Why 3D Printing Is and Isn’t the Next Big Thing

March 26th, 2013:

It seems that these days nearly everyone (including certain engineers) is talking about 3D printing, rapid prototyping and its future. It’s a popular topic, and recently people have been singing the praises of the technology a little louder than usual. It seems that you can’t go far without reading stories of how you will 3D print your next car, 3D print replacement parts for your dishwasher, etc... This trend of overzealously hyping 3D printing was even apparent in the stock market, where market leader 3D Systems gained 200% in a year, only to sharply decline amongst articles asking “Is 3D printing a bubble?” My answer to that question is a definitive “Yes and No”.

                My take is that people mistake 3D printing for the whole toolbox and not just 1 tool within it. Due to the massive rise in computer technology over the last 30 years, everyone is looking to be the first to discover the next personal computer. Because of the close relationship between PCs and printers, it is only natural for people to latch onto the idea that 3D Printers will be the next technology to revolutionize our lives.

                The problem with that thought process is that rapid prototyping technology is not a cure-all but instead has unique strengths and weaknesses. The part of the 3D printing bubble that does exist is when people trying to shoe horn 3D printing solutions into problems that don’t call for it.  It is merely a great tool to help tackle some problems. As the name implies, the technology is incredibly useful for rapidly creating prototypes of objects with minimal human effort. However, the nature of the process means the final part does not have the same mechanical properties as an injection molded or machined part.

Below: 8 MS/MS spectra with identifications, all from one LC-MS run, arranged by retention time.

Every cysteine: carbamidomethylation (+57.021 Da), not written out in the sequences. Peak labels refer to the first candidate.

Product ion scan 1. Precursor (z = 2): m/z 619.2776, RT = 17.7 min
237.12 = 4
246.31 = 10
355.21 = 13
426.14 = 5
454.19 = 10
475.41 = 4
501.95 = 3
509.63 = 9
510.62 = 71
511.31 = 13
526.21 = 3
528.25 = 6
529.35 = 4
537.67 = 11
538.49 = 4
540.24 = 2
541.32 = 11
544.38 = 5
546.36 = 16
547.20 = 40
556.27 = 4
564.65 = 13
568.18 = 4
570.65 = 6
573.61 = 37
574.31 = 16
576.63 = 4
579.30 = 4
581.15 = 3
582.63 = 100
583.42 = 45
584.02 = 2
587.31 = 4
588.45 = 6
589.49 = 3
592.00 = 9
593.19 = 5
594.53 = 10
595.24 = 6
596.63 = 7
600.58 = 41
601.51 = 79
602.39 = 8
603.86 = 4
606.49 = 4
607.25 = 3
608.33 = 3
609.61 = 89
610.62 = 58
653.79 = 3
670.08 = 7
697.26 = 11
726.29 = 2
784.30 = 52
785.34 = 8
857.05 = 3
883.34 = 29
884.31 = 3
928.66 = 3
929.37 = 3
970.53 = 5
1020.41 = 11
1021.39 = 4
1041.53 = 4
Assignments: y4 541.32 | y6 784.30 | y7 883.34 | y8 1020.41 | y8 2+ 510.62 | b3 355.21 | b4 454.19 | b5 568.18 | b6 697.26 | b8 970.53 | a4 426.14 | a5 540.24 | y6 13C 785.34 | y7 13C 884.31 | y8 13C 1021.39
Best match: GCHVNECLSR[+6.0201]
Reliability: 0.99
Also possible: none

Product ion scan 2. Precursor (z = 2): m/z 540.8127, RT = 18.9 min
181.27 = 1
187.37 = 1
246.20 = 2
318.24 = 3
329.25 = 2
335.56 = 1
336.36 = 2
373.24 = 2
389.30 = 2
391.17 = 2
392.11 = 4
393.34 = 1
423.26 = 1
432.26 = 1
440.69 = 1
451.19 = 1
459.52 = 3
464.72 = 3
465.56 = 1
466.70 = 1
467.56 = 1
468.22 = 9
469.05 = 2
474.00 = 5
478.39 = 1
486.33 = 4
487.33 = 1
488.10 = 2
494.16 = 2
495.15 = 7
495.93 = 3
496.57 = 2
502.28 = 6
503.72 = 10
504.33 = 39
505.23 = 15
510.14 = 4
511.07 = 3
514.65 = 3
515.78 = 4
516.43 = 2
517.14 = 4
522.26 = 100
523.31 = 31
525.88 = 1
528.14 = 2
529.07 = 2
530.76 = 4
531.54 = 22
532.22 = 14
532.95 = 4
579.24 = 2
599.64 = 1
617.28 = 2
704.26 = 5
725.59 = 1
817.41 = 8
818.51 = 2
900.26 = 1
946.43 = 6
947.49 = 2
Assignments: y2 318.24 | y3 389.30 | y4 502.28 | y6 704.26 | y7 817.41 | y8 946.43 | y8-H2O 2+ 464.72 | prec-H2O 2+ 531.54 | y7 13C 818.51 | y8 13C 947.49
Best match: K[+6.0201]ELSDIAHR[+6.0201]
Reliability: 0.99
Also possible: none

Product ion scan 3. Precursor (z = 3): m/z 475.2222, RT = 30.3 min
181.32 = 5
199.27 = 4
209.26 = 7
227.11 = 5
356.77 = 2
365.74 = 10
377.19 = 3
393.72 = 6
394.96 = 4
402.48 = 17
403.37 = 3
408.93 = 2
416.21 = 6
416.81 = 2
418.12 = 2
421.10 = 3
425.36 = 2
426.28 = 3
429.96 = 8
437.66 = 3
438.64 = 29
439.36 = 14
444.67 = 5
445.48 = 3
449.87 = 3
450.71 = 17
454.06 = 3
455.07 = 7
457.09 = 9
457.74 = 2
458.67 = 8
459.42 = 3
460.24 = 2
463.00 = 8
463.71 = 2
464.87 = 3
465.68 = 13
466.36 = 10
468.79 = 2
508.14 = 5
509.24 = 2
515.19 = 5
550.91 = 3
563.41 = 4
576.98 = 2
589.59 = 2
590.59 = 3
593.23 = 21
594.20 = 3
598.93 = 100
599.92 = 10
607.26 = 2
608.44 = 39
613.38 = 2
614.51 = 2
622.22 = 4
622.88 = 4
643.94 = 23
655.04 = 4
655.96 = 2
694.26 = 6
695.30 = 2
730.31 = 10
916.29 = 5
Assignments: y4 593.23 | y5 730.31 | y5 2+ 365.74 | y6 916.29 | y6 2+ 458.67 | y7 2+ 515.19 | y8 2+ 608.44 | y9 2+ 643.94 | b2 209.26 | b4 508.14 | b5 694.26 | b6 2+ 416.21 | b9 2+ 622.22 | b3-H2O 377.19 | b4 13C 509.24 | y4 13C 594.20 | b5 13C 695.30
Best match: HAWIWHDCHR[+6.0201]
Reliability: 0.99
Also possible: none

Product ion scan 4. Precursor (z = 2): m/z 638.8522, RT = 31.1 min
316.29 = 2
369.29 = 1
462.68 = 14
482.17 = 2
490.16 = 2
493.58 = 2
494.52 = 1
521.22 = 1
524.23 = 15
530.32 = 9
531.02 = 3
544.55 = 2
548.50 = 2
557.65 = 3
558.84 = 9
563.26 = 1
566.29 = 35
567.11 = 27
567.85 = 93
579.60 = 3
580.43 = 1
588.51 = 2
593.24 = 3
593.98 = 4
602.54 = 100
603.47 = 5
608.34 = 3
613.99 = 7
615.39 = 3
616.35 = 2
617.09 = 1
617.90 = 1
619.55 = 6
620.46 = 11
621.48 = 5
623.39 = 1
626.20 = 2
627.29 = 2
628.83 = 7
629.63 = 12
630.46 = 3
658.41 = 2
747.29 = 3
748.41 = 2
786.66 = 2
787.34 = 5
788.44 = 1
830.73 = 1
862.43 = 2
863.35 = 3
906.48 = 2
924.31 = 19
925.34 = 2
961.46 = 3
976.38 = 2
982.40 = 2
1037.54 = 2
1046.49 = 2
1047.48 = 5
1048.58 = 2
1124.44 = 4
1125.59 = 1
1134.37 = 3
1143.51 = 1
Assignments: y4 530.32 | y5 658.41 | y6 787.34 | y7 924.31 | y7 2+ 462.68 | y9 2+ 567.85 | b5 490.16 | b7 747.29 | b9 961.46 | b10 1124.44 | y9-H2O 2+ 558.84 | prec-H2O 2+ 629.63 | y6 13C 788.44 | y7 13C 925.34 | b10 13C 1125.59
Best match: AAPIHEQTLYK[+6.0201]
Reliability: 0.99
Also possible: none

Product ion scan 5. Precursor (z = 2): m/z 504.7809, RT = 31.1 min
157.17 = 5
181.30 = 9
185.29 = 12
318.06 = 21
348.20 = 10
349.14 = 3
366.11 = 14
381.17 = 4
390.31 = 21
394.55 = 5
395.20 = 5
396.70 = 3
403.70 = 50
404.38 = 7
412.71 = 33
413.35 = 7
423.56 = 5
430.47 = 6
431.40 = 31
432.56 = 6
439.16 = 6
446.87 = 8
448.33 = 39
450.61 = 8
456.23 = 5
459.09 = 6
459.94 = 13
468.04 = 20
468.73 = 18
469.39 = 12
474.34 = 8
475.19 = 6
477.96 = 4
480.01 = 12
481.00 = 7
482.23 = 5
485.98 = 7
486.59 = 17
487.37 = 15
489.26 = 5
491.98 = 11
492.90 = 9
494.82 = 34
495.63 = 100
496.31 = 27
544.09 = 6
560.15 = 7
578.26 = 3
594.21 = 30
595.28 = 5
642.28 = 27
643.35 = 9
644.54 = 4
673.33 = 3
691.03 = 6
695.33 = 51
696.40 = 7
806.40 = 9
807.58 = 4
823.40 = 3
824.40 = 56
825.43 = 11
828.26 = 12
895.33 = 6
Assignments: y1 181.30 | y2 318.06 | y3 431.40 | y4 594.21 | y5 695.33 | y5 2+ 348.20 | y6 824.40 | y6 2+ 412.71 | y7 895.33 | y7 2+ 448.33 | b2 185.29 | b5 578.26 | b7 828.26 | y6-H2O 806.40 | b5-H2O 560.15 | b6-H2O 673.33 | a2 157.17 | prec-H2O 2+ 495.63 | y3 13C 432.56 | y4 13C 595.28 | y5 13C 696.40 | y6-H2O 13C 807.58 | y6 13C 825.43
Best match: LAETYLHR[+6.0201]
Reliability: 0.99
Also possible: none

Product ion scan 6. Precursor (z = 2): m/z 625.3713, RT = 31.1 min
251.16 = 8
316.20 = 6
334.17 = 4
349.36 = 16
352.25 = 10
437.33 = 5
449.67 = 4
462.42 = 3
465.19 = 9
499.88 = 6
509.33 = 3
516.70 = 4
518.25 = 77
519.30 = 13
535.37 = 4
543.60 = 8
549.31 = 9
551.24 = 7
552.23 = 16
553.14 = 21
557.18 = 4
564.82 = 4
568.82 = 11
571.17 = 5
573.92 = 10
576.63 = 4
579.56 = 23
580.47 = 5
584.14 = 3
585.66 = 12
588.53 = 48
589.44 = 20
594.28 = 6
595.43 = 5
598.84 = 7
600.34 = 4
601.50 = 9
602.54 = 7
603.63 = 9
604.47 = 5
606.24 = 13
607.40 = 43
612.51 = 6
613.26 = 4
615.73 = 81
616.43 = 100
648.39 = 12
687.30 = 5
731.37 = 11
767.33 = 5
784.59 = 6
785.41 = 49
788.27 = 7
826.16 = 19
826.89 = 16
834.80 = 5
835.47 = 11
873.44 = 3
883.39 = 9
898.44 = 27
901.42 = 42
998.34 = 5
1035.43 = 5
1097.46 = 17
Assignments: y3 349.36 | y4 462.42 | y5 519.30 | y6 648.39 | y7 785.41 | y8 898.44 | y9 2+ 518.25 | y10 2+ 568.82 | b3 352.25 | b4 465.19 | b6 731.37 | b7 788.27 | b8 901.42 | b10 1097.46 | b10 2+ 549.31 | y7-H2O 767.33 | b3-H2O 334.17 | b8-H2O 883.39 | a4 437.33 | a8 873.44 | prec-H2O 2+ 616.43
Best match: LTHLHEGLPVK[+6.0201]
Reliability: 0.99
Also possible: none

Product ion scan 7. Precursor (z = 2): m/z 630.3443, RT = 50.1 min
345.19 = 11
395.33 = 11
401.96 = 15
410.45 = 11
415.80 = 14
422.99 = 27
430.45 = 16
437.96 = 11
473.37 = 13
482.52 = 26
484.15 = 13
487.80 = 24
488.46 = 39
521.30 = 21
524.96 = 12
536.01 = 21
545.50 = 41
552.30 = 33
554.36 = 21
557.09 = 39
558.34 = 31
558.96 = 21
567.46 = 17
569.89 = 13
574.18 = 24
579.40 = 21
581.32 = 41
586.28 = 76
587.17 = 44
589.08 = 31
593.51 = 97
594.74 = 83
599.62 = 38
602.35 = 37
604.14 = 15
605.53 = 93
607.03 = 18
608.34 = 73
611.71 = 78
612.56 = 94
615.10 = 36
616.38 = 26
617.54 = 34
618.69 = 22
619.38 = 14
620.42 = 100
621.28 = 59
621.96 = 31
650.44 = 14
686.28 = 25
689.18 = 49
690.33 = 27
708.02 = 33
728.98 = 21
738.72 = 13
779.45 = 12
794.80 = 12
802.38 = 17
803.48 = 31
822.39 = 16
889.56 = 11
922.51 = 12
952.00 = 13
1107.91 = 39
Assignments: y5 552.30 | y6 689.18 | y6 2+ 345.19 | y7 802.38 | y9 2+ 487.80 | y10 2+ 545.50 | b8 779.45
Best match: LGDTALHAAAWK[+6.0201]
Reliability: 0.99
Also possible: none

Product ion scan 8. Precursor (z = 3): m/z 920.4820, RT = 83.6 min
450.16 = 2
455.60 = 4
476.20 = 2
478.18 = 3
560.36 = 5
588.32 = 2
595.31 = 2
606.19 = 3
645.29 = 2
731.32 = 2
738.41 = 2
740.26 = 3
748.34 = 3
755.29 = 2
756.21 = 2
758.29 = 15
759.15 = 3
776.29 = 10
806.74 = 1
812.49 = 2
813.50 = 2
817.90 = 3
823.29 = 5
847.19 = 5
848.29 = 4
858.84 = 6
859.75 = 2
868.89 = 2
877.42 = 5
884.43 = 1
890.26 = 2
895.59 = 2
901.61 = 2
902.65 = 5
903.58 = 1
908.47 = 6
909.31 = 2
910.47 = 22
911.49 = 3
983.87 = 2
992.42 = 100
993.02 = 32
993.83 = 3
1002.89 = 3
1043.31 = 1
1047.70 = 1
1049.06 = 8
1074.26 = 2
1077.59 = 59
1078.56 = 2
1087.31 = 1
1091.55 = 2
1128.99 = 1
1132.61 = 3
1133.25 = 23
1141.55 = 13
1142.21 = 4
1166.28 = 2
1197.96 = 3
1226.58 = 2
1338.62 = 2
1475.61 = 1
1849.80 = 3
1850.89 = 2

This trade-off is what most often seems to be overlooked. Yes we can do things that are impossible with other machines, but we also can’t do things are much easier with traditional machines. The ability to transition 3D CAD geometry to 3D physical part in 4 hours is fast when your concept is changing every day. It doesn’t seem so fast when the CAD hasn’t changed for 3 years and you realize that you need to make 40,000 parts a year. As stated earlier, 3D printing is simply a tool in the toolbox. Rapid prototyping technology can be thought about in the same way one would think about traditional CNC machines. Such technology is incredible useful, but at the same time it is only an incremental step away from what came before it.  We will continue to find new ways to make use of additive manufacturing, but that doesn’t mean that everyone is going to print their next cell phone at home.